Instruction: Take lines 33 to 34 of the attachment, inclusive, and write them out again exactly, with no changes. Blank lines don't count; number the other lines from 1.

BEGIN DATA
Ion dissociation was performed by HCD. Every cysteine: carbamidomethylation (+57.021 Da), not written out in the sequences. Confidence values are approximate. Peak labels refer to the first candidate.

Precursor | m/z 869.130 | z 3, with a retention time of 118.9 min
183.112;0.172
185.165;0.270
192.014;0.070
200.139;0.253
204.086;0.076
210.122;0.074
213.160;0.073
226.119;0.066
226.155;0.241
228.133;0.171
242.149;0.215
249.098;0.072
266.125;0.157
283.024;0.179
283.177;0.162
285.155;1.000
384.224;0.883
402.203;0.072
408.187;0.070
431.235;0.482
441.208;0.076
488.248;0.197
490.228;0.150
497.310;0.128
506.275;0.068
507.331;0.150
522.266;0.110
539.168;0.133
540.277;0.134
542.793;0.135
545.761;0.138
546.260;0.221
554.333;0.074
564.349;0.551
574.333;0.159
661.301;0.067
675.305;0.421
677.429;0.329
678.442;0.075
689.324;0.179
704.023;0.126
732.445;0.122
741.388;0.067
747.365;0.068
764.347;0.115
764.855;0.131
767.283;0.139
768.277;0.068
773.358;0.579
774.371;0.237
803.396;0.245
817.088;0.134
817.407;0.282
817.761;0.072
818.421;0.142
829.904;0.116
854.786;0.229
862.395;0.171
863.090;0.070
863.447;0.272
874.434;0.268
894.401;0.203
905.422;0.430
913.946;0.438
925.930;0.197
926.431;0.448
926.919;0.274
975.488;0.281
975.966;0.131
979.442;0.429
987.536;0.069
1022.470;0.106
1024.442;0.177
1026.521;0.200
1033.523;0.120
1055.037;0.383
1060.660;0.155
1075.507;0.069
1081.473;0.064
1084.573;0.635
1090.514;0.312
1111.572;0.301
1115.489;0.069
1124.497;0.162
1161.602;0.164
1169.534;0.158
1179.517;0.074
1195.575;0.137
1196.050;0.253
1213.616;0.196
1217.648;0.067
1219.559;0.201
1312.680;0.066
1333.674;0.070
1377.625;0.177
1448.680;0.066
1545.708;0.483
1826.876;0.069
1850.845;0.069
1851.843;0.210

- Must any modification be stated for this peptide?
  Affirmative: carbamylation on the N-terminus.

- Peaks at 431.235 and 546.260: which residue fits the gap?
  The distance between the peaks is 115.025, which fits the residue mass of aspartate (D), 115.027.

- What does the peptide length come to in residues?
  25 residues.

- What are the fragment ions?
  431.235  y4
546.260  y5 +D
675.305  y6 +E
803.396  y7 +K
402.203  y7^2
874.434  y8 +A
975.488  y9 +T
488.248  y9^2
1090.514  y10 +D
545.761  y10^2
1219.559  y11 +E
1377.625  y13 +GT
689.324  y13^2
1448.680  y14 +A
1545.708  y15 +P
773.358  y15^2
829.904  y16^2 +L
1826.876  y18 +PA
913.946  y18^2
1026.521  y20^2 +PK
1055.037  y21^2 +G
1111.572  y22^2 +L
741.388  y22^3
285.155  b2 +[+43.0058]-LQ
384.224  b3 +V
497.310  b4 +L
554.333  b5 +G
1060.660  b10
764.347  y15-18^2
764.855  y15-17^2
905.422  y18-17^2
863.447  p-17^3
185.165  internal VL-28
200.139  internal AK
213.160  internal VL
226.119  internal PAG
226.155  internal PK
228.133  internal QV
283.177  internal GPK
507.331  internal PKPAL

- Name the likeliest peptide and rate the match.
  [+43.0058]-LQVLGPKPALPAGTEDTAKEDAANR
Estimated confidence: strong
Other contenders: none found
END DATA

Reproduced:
545.761;0.138
546.260;0.221